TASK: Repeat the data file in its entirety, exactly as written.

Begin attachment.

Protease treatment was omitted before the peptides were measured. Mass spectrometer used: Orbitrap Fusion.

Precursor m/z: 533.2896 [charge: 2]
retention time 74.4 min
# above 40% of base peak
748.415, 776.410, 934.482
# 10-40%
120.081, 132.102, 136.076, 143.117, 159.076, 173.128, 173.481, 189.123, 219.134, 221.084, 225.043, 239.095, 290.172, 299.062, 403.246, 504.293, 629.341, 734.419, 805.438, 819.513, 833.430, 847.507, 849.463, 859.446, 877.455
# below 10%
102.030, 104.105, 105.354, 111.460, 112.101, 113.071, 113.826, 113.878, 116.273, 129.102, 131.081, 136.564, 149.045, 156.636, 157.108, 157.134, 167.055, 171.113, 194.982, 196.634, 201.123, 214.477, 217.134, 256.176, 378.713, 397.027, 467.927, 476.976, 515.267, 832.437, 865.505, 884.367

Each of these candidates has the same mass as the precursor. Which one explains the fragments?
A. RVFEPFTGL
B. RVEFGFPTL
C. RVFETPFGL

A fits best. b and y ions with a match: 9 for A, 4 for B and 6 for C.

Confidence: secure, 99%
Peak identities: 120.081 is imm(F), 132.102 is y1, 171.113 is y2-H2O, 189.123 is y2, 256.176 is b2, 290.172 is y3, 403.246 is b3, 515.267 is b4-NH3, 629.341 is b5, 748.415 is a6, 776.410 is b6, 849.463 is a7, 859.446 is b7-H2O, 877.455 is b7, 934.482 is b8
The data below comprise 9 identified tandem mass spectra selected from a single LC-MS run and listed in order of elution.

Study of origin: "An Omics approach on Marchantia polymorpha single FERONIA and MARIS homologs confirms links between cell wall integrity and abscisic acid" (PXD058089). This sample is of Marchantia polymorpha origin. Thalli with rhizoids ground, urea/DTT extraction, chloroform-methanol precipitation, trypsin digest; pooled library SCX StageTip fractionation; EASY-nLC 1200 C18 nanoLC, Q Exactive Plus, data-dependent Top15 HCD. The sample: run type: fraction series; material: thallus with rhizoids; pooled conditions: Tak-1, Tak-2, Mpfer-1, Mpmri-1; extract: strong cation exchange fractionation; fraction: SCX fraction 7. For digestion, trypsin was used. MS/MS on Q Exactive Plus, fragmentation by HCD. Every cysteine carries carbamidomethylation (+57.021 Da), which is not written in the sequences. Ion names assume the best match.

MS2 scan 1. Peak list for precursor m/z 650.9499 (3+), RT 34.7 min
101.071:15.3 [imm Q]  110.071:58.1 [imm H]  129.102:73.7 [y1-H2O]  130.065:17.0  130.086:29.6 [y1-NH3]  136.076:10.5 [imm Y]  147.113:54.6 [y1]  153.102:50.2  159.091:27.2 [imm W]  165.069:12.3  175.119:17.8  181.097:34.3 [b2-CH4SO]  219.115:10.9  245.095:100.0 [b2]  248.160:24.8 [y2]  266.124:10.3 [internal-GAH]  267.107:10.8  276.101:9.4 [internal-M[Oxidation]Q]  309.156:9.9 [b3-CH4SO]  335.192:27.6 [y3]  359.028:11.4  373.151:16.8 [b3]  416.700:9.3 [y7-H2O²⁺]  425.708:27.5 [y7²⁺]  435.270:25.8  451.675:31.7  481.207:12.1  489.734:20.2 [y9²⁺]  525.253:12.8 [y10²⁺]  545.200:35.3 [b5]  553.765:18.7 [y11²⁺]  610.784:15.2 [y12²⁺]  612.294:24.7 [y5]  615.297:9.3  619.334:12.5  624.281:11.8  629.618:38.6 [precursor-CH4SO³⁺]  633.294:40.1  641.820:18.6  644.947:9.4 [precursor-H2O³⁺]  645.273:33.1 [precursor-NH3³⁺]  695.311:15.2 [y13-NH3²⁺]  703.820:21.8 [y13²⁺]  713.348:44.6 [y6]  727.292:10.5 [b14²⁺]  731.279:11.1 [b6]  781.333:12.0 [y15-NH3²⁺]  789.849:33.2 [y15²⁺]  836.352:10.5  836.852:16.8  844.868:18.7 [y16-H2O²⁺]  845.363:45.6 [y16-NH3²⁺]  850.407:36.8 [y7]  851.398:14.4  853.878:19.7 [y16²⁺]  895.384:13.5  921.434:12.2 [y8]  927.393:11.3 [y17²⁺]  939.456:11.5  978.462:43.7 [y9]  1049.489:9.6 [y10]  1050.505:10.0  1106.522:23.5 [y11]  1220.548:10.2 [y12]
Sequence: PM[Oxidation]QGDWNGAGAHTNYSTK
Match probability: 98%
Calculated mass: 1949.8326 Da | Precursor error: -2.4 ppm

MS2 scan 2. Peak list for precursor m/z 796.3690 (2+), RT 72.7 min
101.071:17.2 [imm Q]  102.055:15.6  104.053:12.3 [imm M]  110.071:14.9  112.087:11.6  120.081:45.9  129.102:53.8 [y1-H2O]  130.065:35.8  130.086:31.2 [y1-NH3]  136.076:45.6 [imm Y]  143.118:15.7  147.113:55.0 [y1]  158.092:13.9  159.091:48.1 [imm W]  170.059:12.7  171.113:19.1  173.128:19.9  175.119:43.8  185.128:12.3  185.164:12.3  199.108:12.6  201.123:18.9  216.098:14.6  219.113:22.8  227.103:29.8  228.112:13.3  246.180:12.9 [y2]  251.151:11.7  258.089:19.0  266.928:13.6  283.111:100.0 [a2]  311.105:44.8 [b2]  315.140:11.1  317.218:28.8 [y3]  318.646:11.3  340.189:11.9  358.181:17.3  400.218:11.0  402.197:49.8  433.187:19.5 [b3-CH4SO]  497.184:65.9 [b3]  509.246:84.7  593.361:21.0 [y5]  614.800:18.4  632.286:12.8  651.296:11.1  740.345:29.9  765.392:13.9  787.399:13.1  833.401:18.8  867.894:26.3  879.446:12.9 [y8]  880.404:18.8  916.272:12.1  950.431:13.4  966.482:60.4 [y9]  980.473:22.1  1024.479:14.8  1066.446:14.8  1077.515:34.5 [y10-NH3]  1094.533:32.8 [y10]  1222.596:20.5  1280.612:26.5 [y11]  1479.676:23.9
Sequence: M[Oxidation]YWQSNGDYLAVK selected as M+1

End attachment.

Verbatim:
Protease treatment was omitted before the peptides were measured. Mass spectrometer used: Orbitrap Fusion.

Precursor m/z: 533.2896 [charge: 2]
retention time 74.4 min
# above 40% of base peak
748.415, 776.410, 934.482
# 10-40%
120.081, 132.102, 136.076, 143.117, 159.076, 173.128, 173.481, 189.123, 219.134, 221.084, 225.043, 239.095, 290.172, 299.062, 403.246, 504.293, 629.341, 734.419, 805.438, 819.513, 833.430, 847.507, 849.463, 859.446, 877.455
# below 10%
102.030, 104.105, 105.354, 111.460, 112.101, 113.071, 113.826, 113.878, 116.273, 129.102, 131.081, 136.564, 149.045, 156.636, 157.108, 157.134, 167.055, 171.113, 194.982, 196.634, 201.123, 214.477, 217.134, 256.176, 378.713, 397.027, 467.927, 476.976, 515.267, 832.437, 865.505, 884.367

Each of these candidates has the same mass as the precursor. Which one explains the fragments?
A. RVFEPFTGL
B. RVEFGFPTL
C. RVFETPFGL

A fits best. b and y ions with a match: 9 for A, 4 for B and 6 for C.

Confidence: secure, 99%
Peak identities: 120.081 is imm(F), 132.102 is y1, 171.113 is y2-H2O, 189.123 is y2, 256.176 is b2, 290.172 is y3, 403.246 is b3, 515.267 is b4-NH3, 629.341 is b5, 748.415 is a6, 776.410 is b6, 849.463 is a7, 859.446 is b7-H2O, 877.455 is b7, 934.482 is b8
The data below comprise 9 identified tandem mass spectra selected from a single LC-MS run and listed in order of elution.

Study of origin: "An Omics approach on Marchantia polymorpha single FERONIA and MARIS homologs confirms links between cell wall integrity and abscisic acid" (PXD058089). This sample is of Marchantia polymorpha origin. Thalli with rhizoids ground, urea/DTT extraction, chloroform-methanol precipitation, trypsin digest; pooled library SCX StageTip fractionation; EASY-nLC 1200 C18 nanoLC, Q Exactive Plus, data-dependent Top15 HCD. The sample: run type: fraction series; material: thallus with rhizoids; pooled conditions: Tak-1, Tak-2, Mpfer-1, Mpmri-1; extract: strong cation exchange fractionation; fraction: SCX fraction 7. For digestion, trypsin was used. MS/MS on Q Exactive Plus, fragmentation by HCD. Every cysteine carries carbamidomethylation (+57.021 Da), which is not written in the sequences. Ion names assume the best match.

MS2 scan 1. Peak list for precursor m/z 650.9499 (3+), RT 34.7 min
101.071:15.3 [imm Q]  110.071:58.1 [imm H]  129.102:73.7 [y1-H2O]  130.065:17.0  130.086:29.6 [y1-NH3]  136.076:10.5 [imm Y]  147.113:54.6 [y1]  153.102:50.2  159.091:27.2 [imm W]  165.069:12.3  175.119:17.8  181.097:34.3 [b2-CH4SO]  219.115:10.9  245.095:100.0 [b2]  248.160:24.8 [y2]  266.124:10.3 [internal-GAH]  267.107:10.8  276.101:9.4 [internal-M[Oxidation]Q]  309.156:9.9 [b3-CH4SO]  335.192:27.6 [y3]  359.028:11.4  373.151:16.8 [b3]  416.700:9.3 [y7-H2O²⁺]  425.708:27.5 [y7²⁺]  435.270:25.8  451.675:31.7  481.207:12.1  489.734:20.2 [y9²⁺]  525.253:12.8 [y10²⁺]  545.200:35.3 [b5]  553.765:18.7 [y11²⁺]  610.784:15.2 [y12²⁺]  612.294:24.7 [y5]  615.297:9.3  619.334:12.5  624.281:11.8  629.618:38.6 [precursor-CH4SO³⁺]  633.294:40.1  641.820:18.6  644.947:9.4 [precursor-H2O³⁺]  645.273:33.1 [precursor-NH3³⁺]  695.311:15.2 [y13-NH3²⁺]  703.820:21.8 [y13²⁺]  713.348:44.6 [y6]  727.292:10.5 [b14²⁺]  731.279:11.1 [b6]  781.333:12.0 [y15-NH3²⁺]  789.849:33.2 [y15²⁺]  836.352:10.5  836.852:16.8  844.868:18.7 [y16-H2O²⁺]  845.363:45.6 [y16-NH3²⁺]  850.407:36.8 [y7]  851.398:14.4  853.878:19.7 [y16²⁺]  895.384:13.5  921.434:12.2 [y8]  927.393:11.3 [y17²⁺]  939.456:11.5  978.462:43.7 [y9]  1049.489:9.6 [y10]  1050.505:10.0  1106.522:23.5 [y11]  1220.548:10.2 [y12]
Sequence: PM[Oxidation]QGDWNGAGAHTNYSTK
Match probability: 98%
Calculated mass: 1949.8326 Da | Precursor error: -2.4 ppm

MS2 scan 2. Peak list for precursor m/z 796.3690 (2+), RT 72.7 min
101.071:17.2 [imm Q]  102.055:15.6  104.053:12.3 [imm M]  110.071:14.9  112.087:11.6  120.081:45.9  129.102:53.8 [y1-H2O]  130.065:35.8  130.086:31.2 [y1-NH3]  136.076:45.6 [imm Y]  143.118:15.7  147.113:55.0 [y1]  158.092:13.9  159.091:48.1 [imm W]  170.059:12.7  171.113:19.1  173.128:19.9  175.119:43.8  185.128:12.3  185.164:12.3  199.108:12.6  201.123:18.9  216.098:14.6  219.113:22.8  227.103:29.8  228.112:13.3  246.180:12.9 [y2]  251.151:11.7  258.089:19.0  266.928:13.6  283.111:100.0 [a2]  311.105:44.8 [b2]  315.140:11.1  317.218:28.8 [y3]  318.646:11.3  340.189:11.9  358.181:17.3  400.218:11.0  402.197:49.8  433.187:19.5 [b3-CH4SO]  497.184:65.9 [b3]  509.246:84.7  593.361:21.0 [y5]  614.800:18.4  632.286:12.8  651.296:11.1  740.345:29.9  765.392:13.9  787.399:13.1  833.401:18.8  867.894:26.3  879.446:12.9 [y8]  880.404:18.8  916.272:12.1  950.431:13.4  966.482:60.4 [y9]  980.473:22.1  1024.479:14.8  1066.446:14.8  1077.515:34.5 [y10-NH3]  1094.533:32.8 [y10]  1222.596:20.5  1280.612:26.5 [y11]  1479.676:23.9
Sequence: M[Oxidation]YWQSNGDYLAVK selected as M+1